But it’s not just racist bark—unions have bite, thanks to protections they’ve won through collective bargaining. “Police unions have gotten in their contracts all sorts of provisions which make it difficult to investigate and find officers guilty of misconduct,” says Samuel Walker, a researcher on police unions and an emeritus professor at the University of Nebraska, Omaha.
In at least 50 cities, according to a 2017 Duke Law Journal article, union contracts require police departments to wait a significant period of time, normally at least 48 hours, before interviewing an officer for misconduct, providing the officer with ample time to come up with a justification for their behavior, align their story with those of colleagues, or speak with a lawyer. In at least 34 cities, departments must show officers all the evidence against them before the questioning. And in dozens of cities, contracts require police departments to destroy or seal officers’ disciplinary records after a certain period of time, sometimes as little as two years after the offense. Other contracts prevent investigators from considering an officer’s past misconduct in disciplinary proceedings, and some shield disciplinary records from public view altogether. “It’s a huge issue for accountability,” says Samuel Sinyangwe, a data scientist with Campaign Zero who studies police unions. If officers’ histories are systematically purged, he says, it’s hard to identify those who repeatedly engage in misconduct, let alone remove them from the force.
In the event that a cop is fired, union contracts and state law often guarantee they can appeal their firing to independent arbitrators, who can reinstate them in their jobs with back pay. That’s how Sauro stayed on the force. It’s also how Hector Jimenez, an Oakland officer who shot two unarmed men in the mid-2000s, got rehired. Officers have been reinstated after facing domestic violence allegations, accidentally shooting someone while drunk, and saying racial slurs. Last year, an arbitrator sided with a University of Minnesota cop, a member of the Law Enforcement Labor Services union, who was accused of grabbing a woman by the neck while he was off duty. He denied the allegation, though her collarbone was bruised, and he admitted to getting into her personal space during an argument. “It’s an emotional issue among police chiefs. To do the hard work of firing an officer and then have the arbitrator hand them back to you, it’s infuriating,” says Walker, the researcher. Minneapolis police Chief Arradondo echoed that sentiment at a press briefing in June: “There is nothing more debilitating to a chief, from an employment matter perspective,” than being unable to fire an officer for misconduct.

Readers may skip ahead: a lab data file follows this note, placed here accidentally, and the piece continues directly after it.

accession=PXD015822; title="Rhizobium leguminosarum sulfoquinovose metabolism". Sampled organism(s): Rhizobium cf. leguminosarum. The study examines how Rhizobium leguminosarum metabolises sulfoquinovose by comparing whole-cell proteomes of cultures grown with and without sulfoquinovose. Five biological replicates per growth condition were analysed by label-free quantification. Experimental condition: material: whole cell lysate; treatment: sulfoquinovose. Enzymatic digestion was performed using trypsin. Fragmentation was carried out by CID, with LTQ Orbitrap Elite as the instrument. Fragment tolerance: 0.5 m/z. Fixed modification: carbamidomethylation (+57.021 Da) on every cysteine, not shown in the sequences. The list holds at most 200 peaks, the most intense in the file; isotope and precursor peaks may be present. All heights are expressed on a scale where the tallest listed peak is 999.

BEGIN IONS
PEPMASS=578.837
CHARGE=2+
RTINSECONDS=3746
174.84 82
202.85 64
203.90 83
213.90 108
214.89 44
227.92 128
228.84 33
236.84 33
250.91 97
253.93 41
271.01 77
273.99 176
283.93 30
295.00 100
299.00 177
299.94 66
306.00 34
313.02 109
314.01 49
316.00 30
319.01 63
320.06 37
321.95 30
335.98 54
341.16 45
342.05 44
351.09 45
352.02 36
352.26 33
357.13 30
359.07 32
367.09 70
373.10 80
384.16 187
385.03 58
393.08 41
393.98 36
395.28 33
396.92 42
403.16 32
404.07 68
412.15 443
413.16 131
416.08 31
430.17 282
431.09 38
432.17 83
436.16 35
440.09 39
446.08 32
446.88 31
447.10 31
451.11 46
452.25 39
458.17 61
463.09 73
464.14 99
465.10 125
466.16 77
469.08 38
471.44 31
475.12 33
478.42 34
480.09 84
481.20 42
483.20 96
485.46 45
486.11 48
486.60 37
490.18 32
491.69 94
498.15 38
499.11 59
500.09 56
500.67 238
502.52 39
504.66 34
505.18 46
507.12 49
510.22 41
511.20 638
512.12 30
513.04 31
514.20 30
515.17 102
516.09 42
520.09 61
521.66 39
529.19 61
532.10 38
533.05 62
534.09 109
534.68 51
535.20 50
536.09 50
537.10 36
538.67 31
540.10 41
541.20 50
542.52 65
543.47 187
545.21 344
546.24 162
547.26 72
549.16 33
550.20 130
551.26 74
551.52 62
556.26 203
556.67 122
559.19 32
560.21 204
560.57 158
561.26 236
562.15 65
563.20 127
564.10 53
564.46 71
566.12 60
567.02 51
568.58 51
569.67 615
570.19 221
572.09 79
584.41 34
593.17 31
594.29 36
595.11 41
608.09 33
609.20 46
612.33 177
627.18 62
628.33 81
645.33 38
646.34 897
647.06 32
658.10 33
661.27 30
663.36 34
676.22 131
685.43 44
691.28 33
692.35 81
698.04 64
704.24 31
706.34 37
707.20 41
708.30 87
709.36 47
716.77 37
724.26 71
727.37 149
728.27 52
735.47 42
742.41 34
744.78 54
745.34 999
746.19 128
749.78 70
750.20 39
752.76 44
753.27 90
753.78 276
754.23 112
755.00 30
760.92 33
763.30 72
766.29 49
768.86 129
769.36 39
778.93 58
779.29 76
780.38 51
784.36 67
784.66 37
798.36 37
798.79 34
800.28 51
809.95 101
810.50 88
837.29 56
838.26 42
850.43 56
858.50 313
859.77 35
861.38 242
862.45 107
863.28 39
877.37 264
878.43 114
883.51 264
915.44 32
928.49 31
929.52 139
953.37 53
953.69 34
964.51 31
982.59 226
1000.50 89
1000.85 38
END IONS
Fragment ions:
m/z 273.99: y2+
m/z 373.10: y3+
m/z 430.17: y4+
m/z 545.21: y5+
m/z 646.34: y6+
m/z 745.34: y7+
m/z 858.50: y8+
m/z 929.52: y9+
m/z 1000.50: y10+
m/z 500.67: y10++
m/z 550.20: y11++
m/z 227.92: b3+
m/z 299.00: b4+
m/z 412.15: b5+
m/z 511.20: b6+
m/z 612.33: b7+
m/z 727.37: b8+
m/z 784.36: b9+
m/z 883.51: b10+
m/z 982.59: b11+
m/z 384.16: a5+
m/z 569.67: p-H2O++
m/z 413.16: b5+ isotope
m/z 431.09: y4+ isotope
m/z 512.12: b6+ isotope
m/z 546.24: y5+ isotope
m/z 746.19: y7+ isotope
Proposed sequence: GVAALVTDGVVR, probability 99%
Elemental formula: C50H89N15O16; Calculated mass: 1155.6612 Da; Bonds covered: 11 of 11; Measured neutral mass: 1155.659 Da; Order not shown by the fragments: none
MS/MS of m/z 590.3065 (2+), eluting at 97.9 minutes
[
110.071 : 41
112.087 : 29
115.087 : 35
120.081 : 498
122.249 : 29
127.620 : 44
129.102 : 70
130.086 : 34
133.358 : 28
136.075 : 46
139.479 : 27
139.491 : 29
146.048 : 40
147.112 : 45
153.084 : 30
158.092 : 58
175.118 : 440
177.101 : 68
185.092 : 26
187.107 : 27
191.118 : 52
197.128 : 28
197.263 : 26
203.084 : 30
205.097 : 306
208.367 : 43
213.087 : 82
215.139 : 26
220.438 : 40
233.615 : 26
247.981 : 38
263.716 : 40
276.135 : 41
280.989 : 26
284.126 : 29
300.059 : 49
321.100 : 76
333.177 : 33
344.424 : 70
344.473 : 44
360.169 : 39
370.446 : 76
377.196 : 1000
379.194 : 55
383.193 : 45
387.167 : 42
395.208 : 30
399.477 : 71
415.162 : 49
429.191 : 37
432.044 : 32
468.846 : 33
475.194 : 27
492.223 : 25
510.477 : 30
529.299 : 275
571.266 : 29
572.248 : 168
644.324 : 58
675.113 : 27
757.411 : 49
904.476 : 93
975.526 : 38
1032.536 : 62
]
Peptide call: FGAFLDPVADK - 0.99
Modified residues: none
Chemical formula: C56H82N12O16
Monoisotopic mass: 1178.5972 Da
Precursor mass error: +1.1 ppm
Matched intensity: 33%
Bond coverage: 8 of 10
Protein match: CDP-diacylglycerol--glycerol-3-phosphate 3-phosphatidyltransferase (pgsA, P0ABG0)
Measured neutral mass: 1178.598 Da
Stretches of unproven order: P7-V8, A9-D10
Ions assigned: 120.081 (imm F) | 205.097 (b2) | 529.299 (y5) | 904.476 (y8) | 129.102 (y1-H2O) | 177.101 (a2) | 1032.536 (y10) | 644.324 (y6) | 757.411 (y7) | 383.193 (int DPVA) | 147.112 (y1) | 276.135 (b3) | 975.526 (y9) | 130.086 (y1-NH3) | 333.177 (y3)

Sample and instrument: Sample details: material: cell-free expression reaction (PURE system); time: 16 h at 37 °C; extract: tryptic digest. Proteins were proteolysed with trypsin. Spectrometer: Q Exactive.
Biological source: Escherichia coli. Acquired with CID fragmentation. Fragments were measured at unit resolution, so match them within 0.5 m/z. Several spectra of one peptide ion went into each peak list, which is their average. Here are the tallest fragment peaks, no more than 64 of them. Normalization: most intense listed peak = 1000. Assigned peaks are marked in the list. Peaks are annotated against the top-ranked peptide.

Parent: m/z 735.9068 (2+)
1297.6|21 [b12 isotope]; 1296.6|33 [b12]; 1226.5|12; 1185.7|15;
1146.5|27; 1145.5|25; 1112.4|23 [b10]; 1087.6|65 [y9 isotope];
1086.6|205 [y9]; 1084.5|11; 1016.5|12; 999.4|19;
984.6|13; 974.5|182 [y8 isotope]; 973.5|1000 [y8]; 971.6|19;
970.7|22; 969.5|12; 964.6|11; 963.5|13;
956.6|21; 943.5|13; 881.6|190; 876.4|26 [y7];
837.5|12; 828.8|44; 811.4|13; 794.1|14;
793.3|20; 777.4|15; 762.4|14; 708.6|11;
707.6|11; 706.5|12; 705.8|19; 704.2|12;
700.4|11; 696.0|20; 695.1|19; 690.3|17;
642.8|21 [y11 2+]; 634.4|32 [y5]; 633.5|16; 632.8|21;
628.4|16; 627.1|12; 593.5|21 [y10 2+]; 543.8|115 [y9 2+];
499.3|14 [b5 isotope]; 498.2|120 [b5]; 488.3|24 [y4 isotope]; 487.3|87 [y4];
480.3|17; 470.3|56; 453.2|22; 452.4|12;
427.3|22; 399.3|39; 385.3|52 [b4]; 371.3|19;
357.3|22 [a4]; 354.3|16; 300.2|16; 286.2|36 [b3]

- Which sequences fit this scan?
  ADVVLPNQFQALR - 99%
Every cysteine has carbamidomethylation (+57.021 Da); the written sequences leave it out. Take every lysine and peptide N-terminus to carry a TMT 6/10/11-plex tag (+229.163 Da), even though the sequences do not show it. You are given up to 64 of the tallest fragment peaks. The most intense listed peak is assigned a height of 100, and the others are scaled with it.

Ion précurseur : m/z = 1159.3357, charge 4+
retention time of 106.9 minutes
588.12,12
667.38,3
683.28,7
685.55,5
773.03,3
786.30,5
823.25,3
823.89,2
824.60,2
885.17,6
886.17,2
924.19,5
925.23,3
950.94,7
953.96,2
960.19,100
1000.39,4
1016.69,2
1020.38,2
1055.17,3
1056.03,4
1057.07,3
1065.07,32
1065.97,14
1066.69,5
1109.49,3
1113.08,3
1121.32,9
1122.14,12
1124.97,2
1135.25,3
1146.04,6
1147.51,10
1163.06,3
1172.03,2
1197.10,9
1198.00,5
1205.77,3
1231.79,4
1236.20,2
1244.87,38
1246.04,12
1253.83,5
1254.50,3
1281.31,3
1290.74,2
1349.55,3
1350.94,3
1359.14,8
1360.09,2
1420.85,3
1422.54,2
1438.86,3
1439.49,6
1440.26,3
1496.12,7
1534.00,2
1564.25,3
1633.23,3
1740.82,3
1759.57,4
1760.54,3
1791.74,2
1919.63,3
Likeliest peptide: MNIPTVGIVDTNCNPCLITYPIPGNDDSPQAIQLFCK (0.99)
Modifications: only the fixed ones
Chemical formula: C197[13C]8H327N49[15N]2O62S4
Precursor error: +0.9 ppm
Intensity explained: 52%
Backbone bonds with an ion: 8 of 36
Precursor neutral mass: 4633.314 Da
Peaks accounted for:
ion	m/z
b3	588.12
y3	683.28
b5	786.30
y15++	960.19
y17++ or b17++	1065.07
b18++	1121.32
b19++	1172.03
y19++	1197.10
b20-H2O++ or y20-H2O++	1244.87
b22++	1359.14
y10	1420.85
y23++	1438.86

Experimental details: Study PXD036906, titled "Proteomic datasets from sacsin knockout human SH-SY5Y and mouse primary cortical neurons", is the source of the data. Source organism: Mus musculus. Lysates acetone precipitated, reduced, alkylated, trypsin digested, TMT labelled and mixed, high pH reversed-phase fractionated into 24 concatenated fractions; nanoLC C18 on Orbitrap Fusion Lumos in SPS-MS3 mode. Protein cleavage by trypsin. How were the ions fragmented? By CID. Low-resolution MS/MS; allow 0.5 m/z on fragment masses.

Arbitrators aren’t elected officials; they’re usually attorneys who are mutually selected by the union and city officials, with broad discretion to decide whether an officer was disciplined fairly. They often side with cops because they rely on precedent—a big problem when you consider that police departments have a long history of allowing officers to get away with violence. In the case of the cops responsible for Floyd’s death, an arbitrator might look back to 2010, when two white Minneapolis police officers restrained a Black man named David Cornelius Smith for four minutes by sitting on his legs and putting a knee to his back, even after he stopped breathing. Smith died of asphyxia, and the officers were never disciplined.
In Louisville, Kentucky, where police shot Breonna Taylor eight times in her home during a drug raid that found no drugs, the city’s mayor warned that disciplining the responsible officers would likely be a drawn-out process because of an agreement with the union. As of mid-July, only one of the three officers who shot their weapons was fired—and, with help from his union, he was appealing.